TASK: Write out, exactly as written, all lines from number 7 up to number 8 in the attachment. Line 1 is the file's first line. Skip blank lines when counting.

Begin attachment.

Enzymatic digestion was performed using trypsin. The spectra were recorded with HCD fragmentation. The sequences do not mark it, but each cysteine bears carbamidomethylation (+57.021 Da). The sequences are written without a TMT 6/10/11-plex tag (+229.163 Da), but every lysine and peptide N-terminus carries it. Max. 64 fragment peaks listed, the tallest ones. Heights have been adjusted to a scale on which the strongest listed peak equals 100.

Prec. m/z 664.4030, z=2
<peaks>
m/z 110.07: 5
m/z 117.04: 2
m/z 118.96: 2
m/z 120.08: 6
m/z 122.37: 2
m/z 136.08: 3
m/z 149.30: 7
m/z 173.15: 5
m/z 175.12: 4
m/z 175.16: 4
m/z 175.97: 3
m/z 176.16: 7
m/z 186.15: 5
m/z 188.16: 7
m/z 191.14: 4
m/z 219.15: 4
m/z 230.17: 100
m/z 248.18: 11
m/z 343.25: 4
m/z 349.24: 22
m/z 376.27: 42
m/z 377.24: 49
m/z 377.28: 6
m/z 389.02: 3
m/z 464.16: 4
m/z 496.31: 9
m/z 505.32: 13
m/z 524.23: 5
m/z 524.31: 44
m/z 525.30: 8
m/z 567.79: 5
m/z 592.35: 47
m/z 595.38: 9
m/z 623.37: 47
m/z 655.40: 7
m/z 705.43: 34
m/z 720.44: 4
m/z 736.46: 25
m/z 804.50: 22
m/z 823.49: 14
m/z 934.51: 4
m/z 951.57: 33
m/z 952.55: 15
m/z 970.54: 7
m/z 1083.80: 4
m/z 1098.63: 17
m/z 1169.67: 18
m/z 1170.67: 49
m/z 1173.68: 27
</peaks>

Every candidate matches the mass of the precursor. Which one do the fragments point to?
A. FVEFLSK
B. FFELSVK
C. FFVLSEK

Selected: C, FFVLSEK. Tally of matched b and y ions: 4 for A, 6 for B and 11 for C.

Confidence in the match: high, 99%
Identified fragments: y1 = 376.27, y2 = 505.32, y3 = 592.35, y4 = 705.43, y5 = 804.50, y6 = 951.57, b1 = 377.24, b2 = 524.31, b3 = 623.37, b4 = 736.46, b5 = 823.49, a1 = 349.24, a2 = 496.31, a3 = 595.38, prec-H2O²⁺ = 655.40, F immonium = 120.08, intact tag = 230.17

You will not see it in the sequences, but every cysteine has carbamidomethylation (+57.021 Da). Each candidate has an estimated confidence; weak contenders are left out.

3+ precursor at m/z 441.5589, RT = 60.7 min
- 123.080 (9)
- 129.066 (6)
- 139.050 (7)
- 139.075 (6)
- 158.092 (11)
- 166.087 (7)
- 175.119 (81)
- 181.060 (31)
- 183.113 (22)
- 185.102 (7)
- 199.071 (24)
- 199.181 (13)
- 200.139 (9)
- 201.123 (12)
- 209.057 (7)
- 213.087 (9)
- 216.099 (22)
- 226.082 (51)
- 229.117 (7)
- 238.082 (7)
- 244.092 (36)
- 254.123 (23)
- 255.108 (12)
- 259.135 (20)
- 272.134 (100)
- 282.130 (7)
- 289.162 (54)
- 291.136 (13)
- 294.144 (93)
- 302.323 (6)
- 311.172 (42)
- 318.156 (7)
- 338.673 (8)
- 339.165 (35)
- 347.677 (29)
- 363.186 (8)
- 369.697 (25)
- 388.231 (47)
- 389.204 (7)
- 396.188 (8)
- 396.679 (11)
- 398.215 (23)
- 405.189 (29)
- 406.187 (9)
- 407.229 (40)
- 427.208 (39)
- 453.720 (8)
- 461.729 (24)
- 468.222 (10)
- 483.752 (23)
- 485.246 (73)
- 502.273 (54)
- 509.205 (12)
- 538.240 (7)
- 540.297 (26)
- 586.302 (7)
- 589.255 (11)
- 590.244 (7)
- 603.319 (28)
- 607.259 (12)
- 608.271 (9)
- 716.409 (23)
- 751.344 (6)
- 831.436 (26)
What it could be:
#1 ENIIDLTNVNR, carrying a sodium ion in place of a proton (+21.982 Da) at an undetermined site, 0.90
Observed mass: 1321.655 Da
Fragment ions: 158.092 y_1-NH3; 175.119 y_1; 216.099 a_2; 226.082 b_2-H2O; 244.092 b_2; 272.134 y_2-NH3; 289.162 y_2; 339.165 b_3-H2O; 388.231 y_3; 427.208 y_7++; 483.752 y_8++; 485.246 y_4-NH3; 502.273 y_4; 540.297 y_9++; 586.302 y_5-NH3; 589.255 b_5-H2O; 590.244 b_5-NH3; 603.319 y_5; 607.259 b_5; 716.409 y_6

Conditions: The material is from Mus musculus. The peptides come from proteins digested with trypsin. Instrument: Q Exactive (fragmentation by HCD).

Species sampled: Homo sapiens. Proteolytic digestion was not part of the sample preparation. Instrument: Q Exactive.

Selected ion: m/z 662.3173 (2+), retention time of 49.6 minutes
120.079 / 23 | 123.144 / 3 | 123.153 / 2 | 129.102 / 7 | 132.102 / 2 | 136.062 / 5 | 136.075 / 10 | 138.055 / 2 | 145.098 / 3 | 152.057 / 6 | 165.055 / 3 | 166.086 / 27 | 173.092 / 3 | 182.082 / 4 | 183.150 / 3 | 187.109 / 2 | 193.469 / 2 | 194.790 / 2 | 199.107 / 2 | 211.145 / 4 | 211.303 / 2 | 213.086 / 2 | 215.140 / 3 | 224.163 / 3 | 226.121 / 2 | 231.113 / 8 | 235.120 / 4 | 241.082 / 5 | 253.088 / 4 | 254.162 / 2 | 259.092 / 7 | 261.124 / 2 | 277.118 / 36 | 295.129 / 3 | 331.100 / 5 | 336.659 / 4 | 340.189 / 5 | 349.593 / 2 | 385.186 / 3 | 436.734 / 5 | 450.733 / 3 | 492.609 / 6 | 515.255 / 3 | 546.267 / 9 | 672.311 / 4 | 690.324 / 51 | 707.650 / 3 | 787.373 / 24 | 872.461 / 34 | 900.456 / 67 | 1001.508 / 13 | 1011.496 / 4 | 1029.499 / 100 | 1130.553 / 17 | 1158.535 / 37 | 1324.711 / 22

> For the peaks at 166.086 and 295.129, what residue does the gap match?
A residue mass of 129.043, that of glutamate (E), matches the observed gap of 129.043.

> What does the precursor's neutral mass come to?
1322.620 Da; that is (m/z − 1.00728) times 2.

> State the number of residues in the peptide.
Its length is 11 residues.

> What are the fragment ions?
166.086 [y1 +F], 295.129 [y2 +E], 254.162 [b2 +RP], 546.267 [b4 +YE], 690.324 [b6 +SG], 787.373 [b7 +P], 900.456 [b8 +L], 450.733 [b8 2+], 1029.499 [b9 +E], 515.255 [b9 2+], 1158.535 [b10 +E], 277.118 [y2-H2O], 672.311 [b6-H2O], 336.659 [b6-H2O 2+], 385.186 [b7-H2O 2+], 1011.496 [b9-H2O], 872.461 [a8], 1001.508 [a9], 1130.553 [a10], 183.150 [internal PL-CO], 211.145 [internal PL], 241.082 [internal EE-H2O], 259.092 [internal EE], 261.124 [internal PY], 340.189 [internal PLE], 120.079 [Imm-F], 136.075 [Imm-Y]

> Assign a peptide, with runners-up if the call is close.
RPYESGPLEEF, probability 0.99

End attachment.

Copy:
m/z 120.08: 6
m/z 122.37: 2